An Introduction to Data Quality
The benefits being derived by organisations from data are almost endless. It’s informing strategy, underpinning products and driving revenues and, ultimately, being used to give organisations a competitive advantage.
In theory, this all sounds great, but to achieve any of these benefits, an organisation must ensure that its data is fit for purpose. It must be of sufficient quality. At Mudano, we find data quality comes up as one of the top reasons organisations give as a barrier to adoption of data solutions, and why they are failing to get the most out of their data.
To help organisations overcome these barriers, we’re going to break down some of the myths around data quality, setting out what it is and how it can help you and your organisation.
Data quality demystified
Data quality means different things to different people depending upon their specific user requirements. Broadly speaking, it means making an assessment of how well data is fit for its intended use, whether that be for analytics, decision making, processing and operations, and whether it fulfils business requirements and acceptance criteria.
Once an assessment has been made, action can be taken to improve the quality of data and remediate any issues that have been identified. As a result, the quality of the data improves to better suit its intended purpose.
Why data quality really matters
Quality data is no longer the purview of large, sophisticated organisations. All organisations, regardless of size or data proficiency, should look to harness quality data wherever possible and make it an integral part of their day-to-day business. It should be part of their culture.
This is especially true in financial services, where data is changing the landscape beyond recognition. One area being impacted is regulation, where changes are transforming requirements for how management uses data. Regulators are also designing new standards for data that protect customers, promote risk management, and support competition (e.g. BCBS 239, GDPR).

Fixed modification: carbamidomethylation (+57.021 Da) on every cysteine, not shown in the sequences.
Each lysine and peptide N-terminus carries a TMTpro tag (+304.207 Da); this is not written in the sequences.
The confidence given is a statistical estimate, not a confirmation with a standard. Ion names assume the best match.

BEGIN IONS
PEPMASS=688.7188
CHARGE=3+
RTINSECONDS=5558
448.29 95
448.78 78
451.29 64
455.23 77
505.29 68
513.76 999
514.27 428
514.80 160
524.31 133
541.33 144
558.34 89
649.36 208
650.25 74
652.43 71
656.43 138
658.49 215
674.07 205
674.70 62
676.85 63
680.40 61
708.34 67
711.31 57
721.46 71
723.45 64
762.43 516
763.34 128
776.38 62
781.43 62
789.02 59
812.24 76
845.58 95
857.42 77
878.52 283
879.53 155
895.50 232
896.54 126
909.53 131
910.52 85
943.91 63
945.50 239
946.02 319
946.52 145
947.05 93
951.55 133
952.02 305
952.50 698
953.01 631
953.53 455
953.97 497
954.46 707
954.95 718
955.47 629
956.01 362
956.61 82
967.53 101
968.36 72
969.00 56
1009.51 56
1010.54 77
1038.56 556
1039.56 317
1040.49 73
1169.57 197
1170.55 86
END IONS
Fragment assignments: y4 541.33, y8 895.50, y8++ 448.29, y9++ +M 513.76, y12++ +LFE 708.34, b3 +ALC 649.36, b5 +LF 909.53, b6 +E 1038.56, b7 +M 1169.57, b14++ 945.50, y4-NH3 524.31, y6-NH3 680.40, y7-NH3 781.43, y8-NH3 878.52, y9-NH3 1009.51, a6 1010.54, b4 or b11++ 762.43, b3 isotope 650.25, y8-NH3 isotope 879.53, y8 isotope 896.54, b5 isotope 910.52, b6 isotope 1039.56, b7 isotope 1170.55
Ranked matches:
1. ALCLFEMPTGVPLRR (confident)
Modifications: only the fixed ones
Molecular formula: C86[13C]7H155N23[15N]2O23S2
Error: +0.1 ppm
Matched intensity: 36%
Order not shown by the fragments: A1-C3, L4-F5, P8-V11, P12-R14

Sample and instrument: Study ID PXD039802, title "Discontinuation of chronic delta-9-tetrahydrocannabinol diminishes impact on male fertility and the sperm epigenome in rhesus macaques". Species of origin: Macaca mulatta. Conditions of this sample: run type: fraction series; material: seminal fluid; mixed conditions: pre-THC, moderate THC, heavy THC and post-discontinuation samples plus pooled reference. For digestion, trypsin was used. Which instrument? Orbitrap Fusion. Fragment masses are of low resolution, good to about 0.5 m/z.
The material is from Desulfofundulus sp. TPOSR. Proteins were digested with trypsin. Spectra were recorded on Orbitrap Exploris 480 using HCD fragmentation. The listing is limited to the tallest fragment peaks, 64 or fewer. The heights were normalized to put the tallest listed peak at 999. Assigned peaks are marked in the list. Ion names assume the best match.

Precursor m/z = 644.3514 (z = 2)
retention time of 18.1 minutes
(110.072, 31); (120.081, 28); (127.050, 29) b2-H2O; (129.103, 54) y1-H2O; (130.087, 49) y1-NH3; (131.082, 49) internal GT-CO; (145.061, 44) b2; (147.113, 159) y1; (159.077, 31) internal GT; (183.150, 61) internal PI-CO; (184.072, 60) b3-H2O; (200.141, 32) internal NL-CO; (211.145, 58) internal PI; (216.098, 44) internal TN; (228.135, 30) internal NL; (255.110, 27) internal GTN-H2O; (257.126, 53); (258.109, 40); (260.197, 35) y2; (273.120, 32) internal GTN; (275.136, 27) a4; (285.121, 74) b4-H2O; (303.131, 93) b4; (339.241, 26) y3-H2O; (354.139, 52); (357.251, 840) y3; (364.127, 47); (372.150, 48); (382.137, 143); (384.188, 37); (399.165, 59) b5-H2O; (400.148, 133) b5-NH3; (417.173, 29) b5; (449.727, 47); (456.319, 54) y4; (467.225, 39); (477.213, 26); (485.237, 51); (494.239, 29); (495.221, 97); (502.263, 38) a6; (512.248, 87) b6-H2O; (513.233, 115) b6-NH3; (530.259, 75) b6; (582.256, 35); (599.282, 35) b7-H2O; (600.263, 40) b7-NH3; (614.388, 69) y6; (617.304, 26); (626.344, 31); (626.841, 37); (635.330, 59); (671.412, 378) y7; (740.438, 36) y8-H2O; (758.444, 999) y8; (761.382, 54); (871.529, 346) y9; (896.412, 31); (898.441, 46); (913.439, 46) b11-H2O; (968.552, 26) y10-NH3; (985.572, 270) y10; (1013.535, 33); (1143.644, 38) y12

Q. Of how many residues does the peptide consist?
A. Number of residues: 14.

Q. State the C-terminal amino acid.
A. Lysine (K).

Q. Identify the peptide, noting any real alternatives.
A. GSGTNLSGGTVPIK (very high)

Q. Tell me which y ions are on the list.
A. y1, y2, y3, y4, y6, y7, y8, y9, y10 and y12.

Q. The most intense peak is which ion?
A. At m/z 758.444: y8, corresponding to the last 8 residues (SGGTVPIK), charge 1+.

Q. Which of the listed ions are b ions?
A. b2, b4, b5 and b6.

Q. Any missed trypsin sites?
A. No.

As a consequence, data must underpin all financial services organisations’ approach to growth, as well as being the tool they use to meet customer needs and demands. By considering data an asset, organisations can use it to drive customer and commercial benefits. It can also deliver competitive dynamics, creating alternative business models and transformational capabilities.
All of these outcomes rely on data quality. Without it, more problems are created than solutions.
The path to quality
Data quality is dynamic and must be measured, maintained and improved in a way that reacts to current circumstances. We recommend our clients maintain and improve the quality of their data by taking 4 simple steps:
- Measure – “We know the quality of our data”
Data profiling provides ‘facts’ about the data that creates insights into data quality levels. This involves Data Quality Rules (reflecting the requirement of a business rule) and Data Quality Tolerances (which define the error/fail rate of a Rule). Assessments of data quality gives data stakeholders all they need to promote data quality.
- Remediate – “We correct inaccurate data”
Data quality issues are defined as those that prevent the effective use of data. Logging these issues means that remedial action can be coordinated and prioritised. Root cause analysis will identify the reason and corrective action can then be taken to eliminate or minimise the risk of reoccurrence of the issue.
- Improve – “We takes steps to continually improve our data”
Data Quality Controls are actions, and they reduce risks associated with the quality of the data. The process of improving existing Rules, Controls and Tolerances makes assessments more precise. A Data Quality Action Plan formalises how to make the improvements but it’s no good just having a plan – implementation is required, too.
- Govern – “Data Quality is considered in all design phases”
Data quality improvement can be achieved through day to day business operations, in many cases sourcing investment for resources (e.g. technology). This allows action plans to be realised. But all data quality activity requires stakeholders to be incentivised to push forward with strong governance. Data quality is a subject that impacts all colleagues, so regular and productive engagement with stakeholders is necessary.
Quality leads to a competitive edge
Data is driving organisations towards becoming the best version of themselves, delivering positive, transformational change organisation-wide. But data is only fit for purpose if the quality can be trusted. The fact data quality is becoming a core component of regulation means that it should be a vital consideration for an organisation’s data strategy and data management policy.
Achieving data quality isn’t straightforward – but it is possible, and that’s why it should be looked upon as an opportunity by all organisations, large and small. By harnessing data quality, organisations can give themselves a scalable, competitive edge, driving growth and engagement for the long term.